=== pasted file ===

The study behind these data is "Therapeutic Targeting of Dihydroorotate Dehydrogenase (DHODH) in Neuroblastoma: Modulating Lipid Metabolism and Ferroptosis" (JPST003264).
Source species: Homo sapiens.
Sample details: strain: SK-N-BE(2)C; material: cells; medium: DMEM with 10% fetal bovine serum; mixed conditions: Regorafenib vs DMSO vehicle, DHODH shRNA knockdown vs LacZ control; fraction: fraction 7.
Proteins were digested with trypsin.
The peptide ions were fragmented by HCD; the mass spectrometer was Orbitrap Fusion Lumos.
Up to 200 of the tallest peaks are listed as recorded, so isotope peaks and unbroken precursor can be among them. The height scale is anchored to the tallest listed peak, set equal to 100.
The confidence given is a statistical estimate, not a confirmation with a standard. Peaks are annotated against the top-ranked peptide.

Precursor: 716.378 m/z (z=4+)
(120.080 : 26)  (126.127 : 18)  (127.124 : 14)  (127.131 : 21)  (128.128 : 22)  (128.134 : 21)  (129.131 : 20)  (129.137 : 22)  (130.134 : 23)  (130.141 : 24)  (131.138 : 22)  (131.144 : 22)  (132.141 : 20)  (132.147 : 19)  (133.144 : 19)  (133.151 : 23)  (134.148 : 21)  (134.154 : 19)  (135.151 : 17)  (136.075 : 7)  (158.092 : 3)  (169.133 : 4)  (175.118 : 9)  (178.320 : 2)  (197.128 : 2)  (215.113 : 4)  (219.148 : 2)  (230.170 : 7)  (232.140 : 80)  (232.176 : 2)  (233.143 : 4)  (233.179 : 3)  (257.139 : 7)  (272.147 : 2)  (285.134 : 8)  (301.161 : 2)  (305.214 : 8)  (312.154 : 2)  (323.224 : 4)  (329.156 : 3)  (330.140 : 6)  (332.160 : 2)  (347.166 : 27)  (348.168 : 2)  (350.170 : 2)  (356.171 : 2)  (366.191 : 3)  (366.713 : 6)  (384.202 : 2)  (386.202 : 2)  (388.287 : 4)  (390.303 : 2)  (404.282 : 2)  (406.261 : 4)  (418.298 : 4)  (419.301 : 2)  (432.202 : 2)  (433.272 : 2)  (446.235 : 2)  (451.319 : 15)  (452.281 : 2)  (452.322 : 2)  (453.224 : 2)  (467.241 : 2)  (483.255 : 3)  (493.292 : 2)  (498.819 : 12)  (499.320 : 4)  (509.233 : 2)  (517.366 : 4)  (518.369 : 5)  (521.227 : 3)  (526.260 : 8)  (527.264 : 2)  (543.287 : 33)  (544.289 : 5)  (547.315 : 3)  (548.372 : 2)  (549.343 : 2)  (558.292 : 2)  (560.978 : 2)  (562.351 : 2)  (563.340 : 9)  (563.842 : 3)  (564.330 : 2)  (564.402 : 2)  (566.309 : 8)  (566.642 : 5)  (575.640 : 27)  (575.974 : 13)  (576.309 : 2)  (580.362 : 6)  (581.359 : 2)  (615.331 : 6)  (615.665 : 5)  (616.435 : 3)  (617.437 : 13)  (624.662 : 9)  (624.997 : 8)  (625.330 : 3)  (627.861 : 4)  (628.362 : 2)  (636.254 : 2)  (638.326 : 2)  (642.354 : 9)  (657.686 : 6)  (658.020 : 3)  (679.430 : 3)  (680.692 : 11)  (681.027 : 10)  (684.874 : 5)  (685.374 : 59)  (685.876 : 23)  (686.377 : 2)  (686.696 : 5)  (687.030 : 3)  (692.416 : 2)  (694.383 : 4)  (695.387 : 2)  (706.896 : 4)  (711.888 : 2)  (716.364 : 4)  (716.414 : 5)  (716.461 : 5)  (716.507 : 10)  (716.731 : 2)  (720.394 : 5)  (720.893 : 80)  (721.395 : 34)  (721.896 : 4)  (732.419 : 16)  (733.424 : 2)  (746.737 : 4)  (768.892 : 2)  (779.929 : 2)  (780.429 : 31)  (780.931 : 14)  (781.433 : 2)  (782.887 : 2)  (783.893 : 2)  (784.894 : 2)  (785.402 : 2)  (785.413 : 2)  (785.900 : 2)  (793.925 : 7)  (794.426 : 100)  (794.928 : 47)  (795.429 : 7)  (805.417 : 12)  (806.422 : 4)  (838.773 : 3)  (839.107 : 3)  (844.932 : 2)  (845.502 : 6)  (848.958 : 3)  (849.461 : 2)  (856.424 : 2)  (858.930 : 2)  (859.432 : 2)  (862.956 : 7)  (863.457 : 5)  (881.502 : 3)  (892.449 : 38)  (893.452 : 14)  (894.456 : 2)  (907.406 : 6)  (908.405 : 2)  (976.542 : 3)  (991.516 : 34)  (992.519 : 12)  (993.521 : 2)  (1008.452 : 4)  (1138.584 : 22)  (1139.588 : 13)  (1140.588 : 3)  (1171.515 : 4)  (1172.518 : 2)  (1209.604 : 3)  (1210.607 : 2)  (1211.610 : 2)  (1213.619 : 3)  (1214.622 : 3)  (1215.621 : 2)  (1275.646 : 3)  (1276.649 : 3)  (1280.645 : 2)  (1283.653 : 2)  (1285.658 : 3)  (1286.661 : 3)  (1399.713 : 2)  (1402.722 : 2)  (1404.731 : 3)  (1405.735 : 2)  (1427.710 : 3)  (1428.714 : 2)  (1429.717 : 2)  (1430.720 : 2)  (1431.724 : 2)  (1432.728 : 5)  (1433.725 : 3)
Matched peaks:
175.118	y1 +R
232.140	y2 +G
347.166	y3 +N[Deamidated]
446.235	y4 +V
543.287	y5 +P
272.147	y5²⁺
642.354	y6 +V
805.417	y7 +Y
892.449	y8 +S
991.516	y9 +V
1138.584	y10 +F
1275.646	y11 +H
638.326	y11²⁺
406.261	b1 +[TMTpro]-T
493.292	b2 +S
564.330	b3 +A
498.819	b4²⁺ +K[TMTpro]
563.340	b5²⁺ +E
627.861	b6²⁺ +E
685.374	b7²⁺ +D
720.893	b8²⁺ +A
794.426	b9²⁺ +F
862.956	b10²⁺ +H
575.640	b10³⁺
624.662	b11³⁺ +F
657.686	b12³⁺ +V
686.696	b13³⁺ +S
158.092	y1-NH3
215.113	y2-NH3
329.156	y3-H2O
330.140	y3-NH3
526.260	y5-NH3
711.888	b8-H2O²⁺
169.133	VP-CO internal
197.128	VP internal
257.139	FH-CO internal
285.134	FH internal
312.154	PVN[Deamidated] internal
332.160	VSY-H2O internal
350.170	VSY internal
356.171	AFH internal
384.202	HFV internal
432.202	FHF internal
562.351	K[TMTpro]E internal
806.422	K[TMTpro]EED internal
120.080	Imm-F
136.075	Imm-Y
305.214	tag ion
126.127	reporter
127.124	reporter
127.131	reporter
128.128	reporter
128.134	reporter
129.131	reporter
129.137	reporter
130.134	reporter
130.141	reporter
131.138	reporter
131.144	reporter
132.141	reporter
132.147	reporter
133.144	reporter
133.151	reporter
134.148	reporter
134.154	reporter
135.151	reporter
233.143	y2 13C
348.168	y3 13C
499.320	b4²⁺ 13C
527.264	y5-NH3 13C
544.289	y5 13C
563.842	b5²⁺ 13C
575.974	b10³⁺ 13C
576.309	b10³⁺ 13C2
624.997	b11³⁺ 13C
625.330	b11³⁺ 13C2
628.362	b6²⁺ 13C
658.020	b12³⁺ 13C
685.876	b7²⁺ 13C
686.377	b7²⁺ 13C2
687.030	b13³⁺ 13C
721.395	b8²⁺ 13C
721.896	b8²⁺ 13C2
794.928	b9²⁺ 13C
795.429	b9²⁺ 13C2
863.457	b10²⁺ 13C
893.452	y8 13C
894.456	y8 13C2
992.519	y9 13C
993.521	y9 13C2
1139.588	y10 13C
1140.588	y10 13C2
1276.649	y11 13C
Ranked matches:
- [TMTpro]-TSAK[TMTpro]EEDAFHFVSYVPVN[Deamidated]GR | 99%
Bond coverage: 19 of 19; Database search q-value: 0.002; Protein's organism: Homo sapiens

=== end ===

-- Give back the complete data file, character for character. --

The study behind these data is "Therapeutic Targeting of Dihydroorotate Dehydrogenase (DHODH) in Neuroblastoma: Modulating Lipid Metabolism and Ferroptosis" (JPST003264).
Source species: Homo sapiens.
Sample details: strain: SK-N-BE(2)C; material: cells; medium: DMEM with 10% fetal bovine serum; mixed conditions: Regorafenib vs DMSO vehicle, DHODH shRNA knockdown vs LacZ control; fraction: fraction 7.
Proteins were digested with trypsin.
The peptide ions were fragmented by HCD; the mass spectrometer was Orbitrap Fusion Lumos.
Up to 200 of the tallest peaks are listed as recorded, so isotope peaks and unbroken precursor can be among them. The height scale is anchored to the tallest listed peak, set equal to 100.
The confidence given is a statistical estimate, not a confirmation with a standard. Peaks are annotated against the top-ranked peptide.

Precursor: 716.378 m/z (z=4+)
(120.080 : 26)  (126.127 : 18)  (127.124 : 14)  (127.131 : 21)  (128.128 : 22)  (128.134 : 21)  (129.131 : 20)  (129.137 : 22)  (130.134 : 23)  (130.141 : 24)  (131.138 : 22)  (131.144 : 22)  (132.141 : 20)  (132.147 : 19)  (133.144 : 19)  (133.151 : 23)  (134.148 : 21)  (134.154 : 19)  (135.151 : 17)  (136.075 : 7)  (158.092 : 3)  (169.133 : 4)  (175.118 : 9)  (178.320 : 2)  (197.128 : 2)  (215.113 : 4)  (219.148 : 2)  (230.170 : 7)  (232.140 : 80)  (232.176 : 2)  (233.143 : 4)  (233.179 : 3)  (257.139 : 7)  (272.147 : 2)  (285.134 : 8)  (301.161 : 2)  (305.214 : 8)  (312.154 : 2)  (323.224 : 4)  (329.156 : 3)  (330.140 : 6)  (332.160 : 2)  (347.166 : 27)  (348.168 : 2)  (350.170 : 2)  (356.171 : 2)  (366.191 : 3)  (366.713 : 6)  (384.202 : 2)  (386.202 : 2)  (388.287 : 4)  (390.303 : 2)  (404.282 : 2)  (406.261 : 4)  (418.298 : 4)  (419.301 : 2)  (432.202 : 2)  (433.272 : 2)  (446.235 : 2)  (451.319 : 15)  (452.281 : 2)  (452.322 : 2)  (453.224 : 2)  (467.241 : 2)  (483.255 : 3)  (493.292 : 2)  (498.819 : 12)  (499.320 : 4)  (509.233 : 2)  (517.366 : 4)  (518.369 : 5)  (521.227 : 3)  (526.260 : 8)  (527.264 : 2)  (543.287 : 33)  (544.289 : 5)  (547.315 : 3)  (548.372 : 2)  (549.343 : 2)  (558.292 : 2)  (560.978 : 2)  (562.351 : 2)  (563.340 : 9)  (563.842 : 3)  (564.330 : 2)  (564.402 : 2)  (566.309 : 8)  (566.642 : 5)  (575.640 : 27)  (575.974 : 13)  (576.309 : 2)  (580.362 : 6)  (581.359 : 2)  (615.331 : 6)  (615.665 : 5)  (616.435 : 3)  (617.437 : 13)  (624.662 : 9)  (624.997 : 8)  (625.330 : 3)  (627.861 : 4)  (628.362 : 2)  (636.254 : 2)  (638.326 : 2)  (642.354 : 9)  (657.686 : 6)  (658.020 : 3)  (679.430 : 3)  (680.692 : 11)  (681.027 : 10)  (684.874 : 5)  (685.374 : 59)  (685.876 : 23)  (686.377 : 2)  (686.696 : 5)  (687.030 : 3)  (692.416 : 2)  (694.383 : 4)  (695.387 : 2)  (706.896 : 4)  (711.888 : 2)  (716.364 : 4)  (716.414 : 5)  (716.461 : 5)  (716.507 : 10)  (716.731 : 2)  (720.394 : 5)  (720.893 : 80)  (721.395 : 34)  (721.896 : 4)  (732.419 : 16)  (733.424 : 2)  (746.737 : 4)  (768.892 : 2)  (779.929 : 2)  (780.429 : 31)  (780.931 : 14)  (781.433 : 2)  (782.887 : 2)  (783.893 : 2)  (784.894 : 2)  (785.402 : 2)  (785.413 : 2)  (785.900 : 2)  (793.925 : 7)  (794.426 : 100)  (794.928 : 47)  (795.429 : 7)  (805.417 : 12)  (806.422 : 4)  (838.773 : 3)  (839.107 : 3)  (844.932 : 2)  (845.502 : 6)  (848.958 : 3)  (849.461 : 2)  (856.424 : 2)  (858.930 : 2)  (859.432 : 2)  (862.956 : 7)  (863.457 : 5)  (881.502 : 3)  (892.449 : 38)  (893.452 : 14)  (894.456 : 2)  (907.406 : 6)  (908.405 : 2)  (976.542 : 3)  (991.516 : 34)  (992.519 : 12)  (993.521 : 2)  (1008.452 : 4)  (1138.584 : 22)  (1139.588 : 13)  (1140.588 : 3)  (1171.515 : 4)  (1172.518 : 2)  (1209.604 : 3)  (1210.607 : 2)  (1211.610 : 2)  (1213.619 : 3)  (1214.622 : 3)  (1215.621 : 2)  (1275.646 : 3)  (1276.649 : 3)  (1280.645 : 2)  (1283.653 : 2)  (1285.658 : 3)  (1286.661 : 3)  (1399.713 : 2)  (1402.722 : 2)  (1404.731 : 3)  (1405.735 : 2)  (1427.710 : 3)  (1428.714 : 2)  (1429.717 : 2)  (1430.720 : 2)  (1431.724 : 2)  (1432.728 : 5)  (1433.725 : 3)
Matched peaks:
175.118	y1 +R
232.140	y2 +G
347.166	y3 +N[Deamidated]
446.235	y4 +V
543.287	y5 +P
272.147	y5²⁺
642.354	y6 +V
805.417	y7 +Y
892.449	y8 +S
991.516	y9 +V
1138.584	y10 +F
1275.646	y11 +H
638.326	y11²⁺
406.261	b1 +[TMTpro]-T
493.292	b2 +S
564.330	b3 +A
498.819	b4²⁺ +K[TMTpro]
563.340	b5²⁺ +E
627.861	b6²⁺ +E
685.374	b7²⁺ +D
720.893	b8²⁺ +A
794.426	b9²⁺ +F
862.956	b10²⁺ +H
575.640	b10³⁺
624.662	b11³⁺ +F
657.686	b12³⁺ +V
686.696	b13³⁺ +S
158.092	y1-NH3
215.113	y2-NH3
329.156	y3-H2O
330.140	y3-NH3
526.260	y5-NH3
711.888	b8-H2O²⁺
169.133	VP-CO internal
197.128	VP internal
257.139	FH-CO internal
285.134	FH internal
312.154	PVN[Deamidated] internal
332.160	VSY-H2O internal
350.170	VSY internal
356.171	AFH internal
384.202	HFV internal
432.202	FHF internal
562.351	K[TMTpro]E internal
806.422	K[TMTpro]EED internal
120.080	Imm-F
136.075	Imm-Y
305.214	tag ion
126.127	reporter
127.124	reporter
127.131	reporter
128.128	reporter
128.134	reporter
129.131	reporter
129.137	reporter
130.134	reporter
130.141	reporter
131.138	reporter
131.144	reporter
132.141	reporter
132.147	reporter
133.144	reporter
133.151	reporter
134.148	reporter
134.154	reporter
135.151	reporter
233.143	y2 13C
348.168	y3 13C
499.320	b4²⁺ 13C
527.264	y5-NH3 13C
544.289	y5 13C
563.842	b5²⁺ 13C
575.974	b10³⁺ 13C
576.309	b10³⁺ 13C2
624.997	b11³⁺ 13C
625.330	b11³⁺ 13C2
628.362	b6²⁺ 13C
658.020	b12³⁺ 13C
685.876	b7²⁺ 13C
686.377	b7²⁺ 13C2
687.030	b13³⁺ 13C
721.395	b8²⁺ 13C
721.896	b8²⁺ 13C2
794.928	b9²⁺ 13C
795.429	b9²⁺ 13C2
863.457	b10²⁺ 13C
893.452	y8 13C
894.456	y8 13C2
992.519	y9 13C
993.521	y9 13C2
1139.588	y10 13C
1140.588	y10 13C2
1276.649	y11 13C
Ranked matches:
- [TMTpro]-TSAK[TMTpro]EEDAFHFVSYVPVN[Deamidated]GR | 99%
Bond coverage: 19 of 19; Database search q-value: 0.002; Protein's organism: Homo sapiens